Culturism works!!! That was the message I took from Clare Lyons' Sex Among the Rablle - An intimate History of Gender and Power in the Age of Revolution, Philadelphia, 1730 - 1830. The intended take away message from this work is that pre-revolutionary Philadelphia's "pleasure culture" was shut down by patriarchy and quashed female liberation. But, inadvertently, from a culturist perspective it provided a very different set of lessons.
Bastardy or out-of-wedlock births, Lyons argues, were accepted in pre-revolutionary America's culture. She demonstrates this by showing that no punishment was attached to single mothers in poor houses as the organizers searched for the "fathers" and wrest support from them. Bastardy and prostitution being allowed gave women options and so made them more free from patriarchal restraint. Alas, she tells us, when levels soared to 6.6 percent, Quaker organizations such as "The Association of the District of Southwark for the suppression of Vice and Immorality" and the "Magdalen Society" were formed to combat women's freedom.
The punitive organization to suppress vice and immorality did not meet with success. But the Magdalen Society provided shelter for prostitutes who would reform and had many takers. The Guardians of the Poor, the group that sheltered pregnant single women, started taking a more punitive outlook. Men had to be identified for support, housing was limited, children could be made servants in other's homes to pay for the upkeep, and care was given in an alms house. In the meantime, public prostitution was driven indoors, the ideal of virtuous women was pushed, and print was somehow cleaned up. This combination of helpful, moral and punitive measures lovered the rate of out of wedlock children from 1 in 101 to 1 in 149 between 1814 and 1822!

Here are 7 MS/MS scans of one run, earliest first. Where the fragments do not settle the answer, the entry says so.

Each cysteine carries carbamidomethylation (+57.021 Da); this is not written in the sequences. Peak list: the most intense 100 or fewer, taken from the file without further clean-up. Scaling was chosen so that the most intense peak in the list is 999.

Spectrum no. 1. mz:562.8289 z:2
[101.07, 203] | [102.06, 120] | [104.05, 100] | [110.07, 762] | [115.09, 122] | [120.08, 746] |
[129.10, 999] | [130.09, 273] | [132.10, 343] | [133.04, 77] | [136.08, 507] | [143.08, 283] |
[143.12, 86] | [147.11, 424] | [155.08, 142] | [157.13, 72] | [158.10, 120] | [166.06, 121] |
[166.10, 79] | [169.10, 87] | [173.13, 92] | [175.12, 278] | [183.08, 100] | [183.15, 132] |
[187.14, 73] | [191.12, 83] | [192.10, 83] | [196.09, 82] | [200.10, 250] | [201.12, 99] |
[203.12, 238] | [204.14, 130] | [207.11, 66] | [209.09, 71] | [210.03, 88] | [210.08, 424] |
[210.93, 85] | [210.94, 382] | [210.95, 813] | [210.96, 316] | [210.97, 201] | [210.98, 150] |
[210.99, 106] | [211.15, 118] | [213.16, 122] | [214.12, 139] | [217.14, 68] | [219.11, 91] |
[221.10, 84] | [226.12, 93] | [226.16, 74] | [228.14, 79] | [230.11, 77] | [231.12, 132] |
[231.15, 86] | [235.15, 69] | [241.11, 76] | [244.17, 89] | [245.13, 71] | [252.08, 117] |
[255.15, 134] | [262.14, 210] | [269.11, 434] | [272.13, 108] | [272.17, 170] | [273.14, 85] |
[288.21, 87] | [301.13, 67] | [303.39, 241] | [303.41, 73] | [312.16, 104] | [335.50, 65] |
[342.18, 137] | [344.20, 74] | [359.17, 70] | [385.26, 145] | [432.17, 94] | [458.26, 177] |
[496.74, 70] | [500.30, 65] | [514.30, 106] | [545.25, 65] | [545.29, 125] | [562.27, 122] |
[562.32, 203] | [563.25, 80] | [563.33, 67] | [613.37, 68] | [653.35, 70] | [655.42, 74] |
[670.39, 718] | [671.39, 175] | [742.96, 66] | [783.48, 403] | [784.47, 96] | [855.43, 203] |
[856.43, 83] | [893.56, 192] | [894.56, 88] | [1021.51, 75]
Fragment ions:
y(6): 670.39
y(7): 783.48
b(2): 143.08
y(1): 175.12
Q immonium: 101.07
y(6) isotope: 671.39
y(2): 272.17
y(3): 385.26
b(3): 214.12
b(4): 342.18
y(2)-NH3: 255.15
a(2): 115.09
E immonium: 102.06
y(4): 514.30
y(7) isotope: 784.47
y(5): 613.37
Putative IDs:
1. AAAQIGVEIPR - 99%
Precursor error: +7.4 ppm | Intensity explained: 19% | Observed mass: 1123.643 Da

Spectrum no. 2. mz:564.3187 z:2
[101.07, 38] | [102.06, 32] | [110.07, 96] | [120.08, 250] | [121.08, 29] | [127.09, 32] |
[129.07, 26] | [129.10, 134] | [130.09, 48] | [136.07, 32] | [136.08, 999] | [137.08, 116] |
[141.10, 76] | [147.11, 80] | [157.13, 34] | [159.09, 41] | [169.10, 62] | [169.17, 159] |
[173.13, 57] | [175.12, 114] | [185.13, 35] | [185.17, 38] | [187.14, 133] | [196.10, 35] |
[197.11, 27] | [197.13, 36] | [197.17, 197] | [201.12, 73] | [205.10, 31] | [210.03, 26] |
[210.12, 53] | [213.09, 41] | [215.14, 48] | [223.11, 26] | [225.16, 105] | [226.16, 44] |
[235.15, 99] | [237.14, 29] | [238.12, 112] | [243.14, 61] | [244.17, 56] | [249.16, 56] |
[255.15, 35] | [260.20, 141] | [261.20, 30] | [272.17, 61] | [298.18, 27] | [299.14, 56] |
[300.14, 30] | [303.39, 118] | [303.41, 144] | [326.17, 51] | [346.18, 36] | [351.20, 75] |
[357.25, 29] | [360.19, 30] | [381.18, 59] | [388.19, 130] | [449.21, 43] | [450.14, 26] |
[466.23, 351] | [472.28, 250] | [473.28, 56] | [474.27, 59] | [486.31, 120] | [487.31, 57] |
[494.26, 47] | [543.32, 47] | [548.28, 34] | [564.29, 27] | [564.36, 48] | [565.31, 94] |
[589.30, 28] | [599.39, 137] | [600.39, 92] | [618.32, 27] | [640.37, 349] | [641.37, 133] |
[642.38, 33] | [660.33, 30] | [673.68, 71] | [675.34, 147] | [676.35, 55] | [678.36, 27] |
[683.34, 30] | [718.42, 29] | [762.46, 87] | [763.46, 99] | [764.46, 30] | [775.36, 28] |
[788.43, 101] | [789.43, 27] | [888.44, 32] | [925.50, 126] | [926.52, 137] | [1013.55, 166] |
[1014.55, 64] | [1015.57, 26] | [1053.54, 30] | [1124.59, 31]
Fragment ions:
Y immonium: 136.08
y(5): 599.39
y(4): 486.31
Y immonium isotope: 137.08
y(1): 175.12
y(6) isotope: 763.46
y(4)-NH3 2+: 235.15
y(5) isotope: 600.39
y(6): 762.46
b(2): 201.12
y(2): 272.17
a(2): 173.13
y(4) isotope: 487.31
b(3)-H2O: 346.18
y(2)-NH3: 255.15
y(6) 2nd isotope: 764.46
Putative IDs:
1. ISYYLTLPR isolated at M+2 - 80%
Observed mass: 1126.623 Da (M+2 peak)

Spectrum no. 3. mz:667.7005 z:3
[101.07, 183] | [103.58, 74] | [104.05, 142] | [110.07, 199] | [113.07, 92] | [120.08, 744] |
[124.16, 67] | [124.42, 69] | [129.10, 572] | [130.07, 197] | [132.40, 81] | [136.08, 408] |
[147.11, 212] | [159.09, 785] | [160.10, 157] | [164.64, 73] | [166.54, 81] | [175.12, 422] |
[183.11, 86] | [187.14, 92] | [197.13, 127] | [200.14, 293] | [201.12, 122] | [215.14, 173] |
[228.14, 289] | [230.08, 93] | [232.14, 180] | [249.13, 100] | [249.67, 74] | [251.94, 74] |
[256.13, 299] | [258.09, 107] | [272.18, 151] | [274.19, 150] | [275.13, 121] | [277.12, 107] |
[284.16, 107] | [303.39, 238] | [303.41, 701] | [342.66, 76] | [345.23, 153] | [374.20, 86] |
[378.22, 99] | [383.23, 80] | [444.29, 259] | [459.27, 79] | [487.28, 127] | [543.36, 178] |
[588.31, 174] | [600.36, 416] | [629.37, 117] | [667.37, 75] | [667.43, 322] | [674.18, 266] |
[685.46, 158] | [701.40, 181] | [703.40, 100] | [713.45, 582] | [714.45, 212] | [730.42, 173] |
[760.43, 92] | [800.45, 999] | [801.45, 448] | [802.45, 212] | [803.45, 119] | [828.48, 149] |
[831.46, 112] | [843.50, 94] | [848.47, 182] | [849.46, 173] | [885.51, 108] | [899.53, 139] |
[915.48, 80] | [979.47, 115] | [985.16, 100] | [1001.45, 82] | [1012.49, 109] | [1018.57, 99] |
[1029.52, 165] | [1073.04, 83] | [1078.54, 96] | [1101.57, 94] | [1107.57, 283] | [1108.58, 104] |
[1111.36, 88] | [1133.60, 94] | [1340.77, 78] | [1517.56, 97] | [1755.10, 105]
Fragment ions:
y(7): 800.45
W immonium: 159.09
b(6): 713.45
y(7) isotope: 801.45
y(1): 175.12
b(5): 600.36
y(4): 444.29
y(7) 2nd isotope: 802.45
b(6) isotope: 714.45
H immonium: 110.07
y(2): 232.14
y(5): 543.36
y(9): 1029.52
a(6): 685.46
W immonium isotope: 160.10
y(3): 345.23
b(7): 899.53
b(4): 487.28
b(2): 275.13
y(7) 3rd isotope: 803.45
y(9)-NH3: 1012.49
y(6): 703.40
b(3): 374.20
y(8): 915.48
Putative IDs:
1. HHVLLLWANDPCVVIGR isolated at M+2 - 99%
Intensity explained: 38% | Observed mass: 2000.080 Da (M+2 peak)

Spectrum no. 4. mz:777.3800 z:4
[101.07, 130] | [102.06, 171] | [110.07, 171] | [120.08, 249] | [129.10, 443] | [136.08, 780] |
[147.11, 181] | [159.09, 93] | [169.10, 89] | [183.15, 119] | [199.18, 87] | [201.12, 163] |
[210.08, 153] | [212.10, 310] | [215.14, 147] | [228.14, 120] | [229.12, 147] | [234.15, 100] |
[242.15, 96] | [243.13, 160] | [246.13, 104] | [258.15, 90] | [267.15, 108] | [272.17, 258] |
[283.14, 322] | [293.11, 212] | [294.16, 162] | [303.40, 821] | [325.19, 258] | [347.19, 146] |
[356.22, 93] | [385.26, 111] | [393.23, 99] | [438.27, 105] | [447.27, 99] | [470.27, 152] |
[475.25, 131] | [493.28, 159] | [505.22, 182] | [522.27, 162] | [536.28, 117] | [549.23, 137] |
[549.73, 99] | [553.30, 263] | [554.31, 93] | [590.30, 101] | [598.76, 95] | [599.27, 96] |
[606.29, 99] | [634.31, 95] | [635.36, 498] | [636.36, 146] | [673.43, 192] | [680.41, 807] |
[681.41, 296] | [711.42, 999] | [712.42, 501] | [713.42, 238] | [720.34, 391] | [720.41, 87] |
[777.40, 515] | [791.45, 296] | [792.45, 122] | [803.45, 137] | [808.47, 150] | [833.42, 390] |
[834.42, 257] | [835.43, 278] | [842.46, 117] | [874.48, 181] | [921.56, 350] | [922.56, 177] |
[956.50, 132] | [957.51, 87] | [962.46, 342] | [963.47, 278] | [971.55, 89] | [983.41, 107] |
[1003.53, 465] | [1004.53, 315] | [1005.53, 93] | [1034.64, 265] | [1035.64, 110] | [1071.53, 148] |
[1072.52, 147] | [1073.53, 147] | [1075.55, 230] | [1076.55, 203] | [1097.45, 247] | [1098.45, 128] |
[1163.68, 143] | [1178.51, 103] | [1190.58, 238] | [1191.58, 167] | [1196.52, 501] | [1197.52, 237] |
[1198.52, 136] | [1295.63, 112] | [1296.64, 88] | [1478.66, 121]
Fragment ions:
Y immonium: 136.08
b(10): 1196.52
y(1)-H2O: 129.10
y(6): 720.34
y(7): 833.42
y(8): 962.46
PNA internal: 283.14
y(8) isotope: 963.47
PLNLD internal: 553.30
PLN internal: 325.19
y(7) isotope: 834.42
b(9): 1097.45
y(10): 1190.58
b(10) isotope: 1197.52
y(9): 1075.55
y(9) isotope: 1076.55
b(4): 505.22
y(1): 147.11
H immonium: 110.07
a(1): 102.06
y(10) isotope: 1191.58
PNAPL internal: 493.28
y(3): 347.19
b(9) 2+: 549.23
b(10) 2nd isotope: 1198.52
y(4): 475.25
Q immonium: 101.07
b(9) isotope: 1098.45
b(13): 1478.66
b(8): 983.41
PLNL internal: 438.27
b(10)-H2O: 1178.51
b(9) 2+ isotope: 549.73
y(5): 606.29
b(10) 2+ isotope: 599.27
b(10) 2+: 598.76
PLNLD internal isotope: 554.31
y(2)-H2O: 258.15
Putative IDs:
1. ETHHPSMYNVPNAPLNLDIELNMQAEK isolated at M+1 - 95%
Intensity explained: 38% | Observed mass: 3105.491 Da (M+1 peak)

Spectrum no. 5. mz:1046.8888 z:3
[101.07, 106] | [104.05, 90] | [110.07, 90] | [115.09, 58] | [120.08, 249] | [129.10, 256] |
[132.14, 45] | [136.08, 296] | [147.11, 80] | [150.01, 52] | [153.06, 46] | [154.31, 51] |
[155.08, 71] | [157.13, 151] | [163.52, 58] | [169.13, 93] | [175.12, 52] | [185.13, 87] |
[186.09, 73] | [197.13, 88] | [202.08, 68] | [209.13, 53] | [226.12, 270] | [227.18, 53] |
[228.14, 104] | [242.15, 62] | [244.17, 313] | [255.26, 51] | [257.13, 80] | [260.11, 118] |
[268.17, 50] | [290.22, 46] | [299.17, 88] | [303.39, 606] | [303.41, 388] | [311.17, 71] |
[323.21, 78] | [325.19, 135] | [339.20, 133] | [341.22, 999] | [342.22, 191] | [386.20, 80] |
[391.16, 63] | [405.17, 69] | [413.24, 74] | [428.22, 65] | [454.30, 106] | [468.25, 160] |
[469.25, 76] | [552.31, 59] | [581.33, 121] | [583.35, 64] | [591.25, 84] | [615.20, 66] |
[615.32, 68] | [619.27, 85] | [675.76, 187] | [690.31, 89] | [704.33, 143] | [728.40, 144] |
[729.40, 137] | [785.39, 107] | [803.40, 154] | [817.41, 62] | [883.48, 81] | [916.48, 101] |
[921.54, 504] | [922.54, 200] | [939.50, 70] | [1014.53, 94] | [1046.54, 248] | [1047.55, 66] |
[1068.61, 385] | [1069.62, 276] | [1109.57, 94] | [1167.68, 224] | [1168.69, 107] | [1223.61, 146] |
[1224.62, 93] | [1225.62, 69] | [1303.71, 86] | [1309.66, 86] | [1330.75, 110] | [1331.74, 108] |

Lyons paints this effort as punitive and mean. But it is hard to see why single motherhood is liberating. Prostitution was an additional choice for women. But would you see the wide proliferation of whorehouses as good for women? If they were in your neighborhood, and you had kids, wouldn't you move out or fight them? Lyons' documentation of the widespread venereal disease did not sound too pleasant or liberating. Single mothererhood and childhood poverty go hand in hand. Lyons' focusing on personal pleasure and ignoring of the needs of children and society are symptomatic of the pervasive individualism that necessitates culturism.
If we were to lower the out of wedlock rate by 50% it would help our society and children. But Lyons is right, it would be at the expense of lessening public support for the "pleasure culture." Reducing out-of-wedlock births would require affirming that we consider it an undesirable practice and applying modern versions of our culturist traditions. The question is if we still have the will, legal right, desire and spine to be at all culturist or if individual rights and pleasure now trump any social considerations and assertions. Despite herself, Lyons shows that the Founding Fathers created a system of self-governance, not of anarchy; she showed that we have a long culturist tradition and it works!